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1 story

by D. Arthur

D. Arthur is a Buffalo, NY based fiction and humor writer. Her work has been featured in publications like McSweeney's Internet Tendency and Electric Literature. She is the co-founder of Virago Buffalo, a creative collective that hosts events empowering and celebrating women, queer and NB creatives in Buffalo, NY. More work can be found on her website.

E. Is For Entertainment

We pull french fries out of upside-down party hats, dip them in ranch, and stuff them into our mouths. Our fingers are greasy and our mouths are full by the time she comes in. When she exits without a word, we know to get back into our places. Let’s try this again.

     She billed it as a surprise party even though she planned it for herself. We were at work when we got the invite, or at home with our kids, or at the organic grocer softly palming stone fruits, squeezing for ripeness. She sent an e-vite. A gold envelope gif flashed in our inboxes and blinked open into a spray of digital confetti.

     It’s a Rape-A-Versary Party!!!! the text read in loops and curls. My rape is turning 10! Please, no gifts.

     Where: Chuck E. Cheese.

     When: 7:30 pm arrival / 8:00 pm surprise.

     Attire: Cocktail.

     We wear velvet jumpsuits. We wear jewel-toned tuxes. We get blowouts. We pay people to paint our nails in dusky silvers and grays. We are thankful that the place is empty as we tread in shiny, shiny, shiny faux leather heels, loafers, flats to traverse the geometric-patterned carpet stained with pizza sauce, orange soda, toddler vomit.  

     We climb onto the stage and crouch behind the animatronic animals. We swallow laughs as one of us and then all of us stick our arms under the pits of the mouse, the dog, and the hen, all dressed and grinning. We motion emphatically. We are their arms. We are their souls. Cowgirl, boy band, hip swing, drumbeat.   We pretend to play their instruments. We bring them to life in their awkward bulky glory. We aren’t sure if we’re supposed to be having fun.


     When she enters again, we don’t fuck up. She jumps with scared glee. She wears a gold sequined slip under a blush faux fur coat. You shouldn’t have, she says, wiping tears and snot with a pink fuzzy sleeve. You really shouldn’t have. We didn’t have a choice, but we wouldn’t have chosen anything else. We surround her in a hug, all hover-hands. We avoid too much pressure, too much touch.

     We do have fun. Violent fun. We smash the bobbing plastic heads of gophers emerging from plastic holes. We stomp adult feet onto kid-sized circular buttons sketched with spiders. We love the sound effects, the digital bleep-bloop music, the loud mechanical crunch. We watch sheets of gold coins pressed over ledges by robotic construction equipment. There is a metaphor for capitalism as we convert our quarters into fake gold currency—tonight, though, that’s not important.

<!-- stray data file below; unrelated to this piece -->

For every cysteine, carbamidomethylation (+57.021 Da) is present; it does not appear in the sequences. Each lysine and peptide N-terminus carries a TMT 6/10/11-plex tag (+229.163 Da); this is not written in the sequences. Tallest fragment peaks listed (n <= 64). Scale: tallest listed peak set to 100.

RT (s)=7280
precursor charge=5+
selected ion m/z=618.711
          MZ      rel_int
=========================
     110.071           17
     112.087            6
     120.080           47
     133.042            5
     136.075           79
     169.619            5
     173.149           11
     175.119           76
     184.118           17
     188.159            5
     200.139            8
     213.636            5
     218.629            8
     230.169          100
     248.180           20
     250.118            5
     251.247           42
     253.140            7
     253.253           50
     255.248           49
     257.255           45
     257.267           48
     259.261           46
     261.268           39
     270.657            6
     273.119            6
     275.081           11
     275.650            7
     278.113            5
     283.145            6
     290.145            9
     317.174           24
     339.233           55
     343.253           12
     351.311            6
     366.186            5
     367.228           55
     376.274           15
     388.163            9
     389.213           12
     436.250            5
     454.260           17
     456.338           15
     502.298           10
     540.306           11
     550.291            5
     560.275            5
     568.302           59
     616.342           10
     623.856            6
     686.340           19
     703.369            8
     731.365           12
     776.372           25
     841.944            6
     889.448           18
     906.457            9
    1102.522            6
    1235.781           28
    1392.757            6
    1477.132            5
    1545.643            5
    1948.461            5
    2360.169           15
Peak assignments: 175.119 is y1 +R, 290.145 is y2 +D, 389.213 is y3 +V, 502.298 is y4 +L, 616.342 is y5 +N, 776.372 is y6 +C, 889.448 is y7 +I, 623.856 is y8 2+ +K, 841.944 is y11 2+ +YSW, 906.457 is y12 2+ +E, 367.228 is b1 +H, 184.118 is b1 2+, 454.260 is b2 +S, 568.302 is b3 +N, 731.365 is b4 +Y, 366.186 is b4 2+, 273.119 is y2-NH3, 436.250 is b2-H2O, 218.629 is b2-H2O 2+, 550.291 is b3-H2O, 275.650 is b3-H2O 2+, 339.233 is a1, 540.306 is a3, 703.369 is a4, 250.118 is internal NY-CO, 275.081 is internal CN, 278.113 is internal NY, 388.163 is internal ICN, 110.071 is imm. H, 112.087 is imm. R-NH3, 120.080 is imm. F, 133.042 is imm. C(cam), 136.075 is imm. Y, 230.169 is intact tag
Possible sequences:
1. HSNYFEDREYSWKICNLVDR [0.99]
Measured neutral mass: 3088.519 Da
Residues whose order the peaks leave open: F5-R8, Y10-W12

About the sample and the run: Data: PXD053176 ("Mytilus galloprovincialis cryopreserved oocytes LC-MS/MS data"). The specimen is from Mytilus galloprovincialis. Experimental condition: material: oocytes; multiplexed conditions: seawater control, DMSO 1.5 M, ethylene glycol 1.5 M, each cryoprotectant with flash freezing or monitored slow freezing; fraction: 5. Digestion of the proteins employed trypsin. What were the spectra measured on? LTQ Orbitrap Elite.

She plays a dancing game that is less like dancing and more like bringing your feet down so hard you can actually feel the bones in your legs vibrate. Her hair loosens from the knot at the nape of her neck. Her hair falls into her face in light strands, soft curls. She doesn’t let it stay there. She pushes the hair from her face. She lets her coat slip down to her elbows and, for a moment, we can see her smooth shoulders, smooth skin. She’s smiling. She’s laughing.

     There’s no cake to cut. Just pizza with words spelled out in toppings: pepperoni SURVIVOR, black olive #METOO. We pick at the toppings. We take small bites. Please, please don’t be shy, she says, pushing the pizza closer to us. Please, please have seconds. Please, she says, stifling a laugh, please, don’t be afraid to devour my pain.  

     We sing to the tune of Happy Birthday. She stomps and sings along.

     It’s time. She claps and stands. It’s time. Did anyone bring a lighter? We all shove our hands into our pockets, searching, eager to be the one to give her a light.

     We float out into the parking lot. We follow her into the quiet dark. She passes under the streetlamps like spots on a stage. She pauses in each glowing circle for a beat long enough to swan her neck and find her light before stopping in an unlit area near the center of the lot. We stop, too. We wait to see what she’s going to pull from a plastic Walgreen’s bag, somehow knowing that, whatever it is, she brought it here to burn—a ritual, a curse, a wish.

     Before we arrived, someone in the group chat guessed the outfit she was wearing when …, someone else guessed something with the name or likeness of …, someone else guessed a crisp cut-out out of the newspaper article about … Too many inches of space dedicated to her pain, somehow still not enough.

     She sticks her hand into the bag. We don’t realize that we are all holding our breath. She pulls out a box.


     Oh. Oh. Oh.

     The gold sparks light up her face. The air smells like sulfur and smoke. Her eyes are bright and her feet are light as she drags the glittering heels of her mules in small circles on the pavement. She hands us each a stick.

     We did not come here to destroy. We came here to make light.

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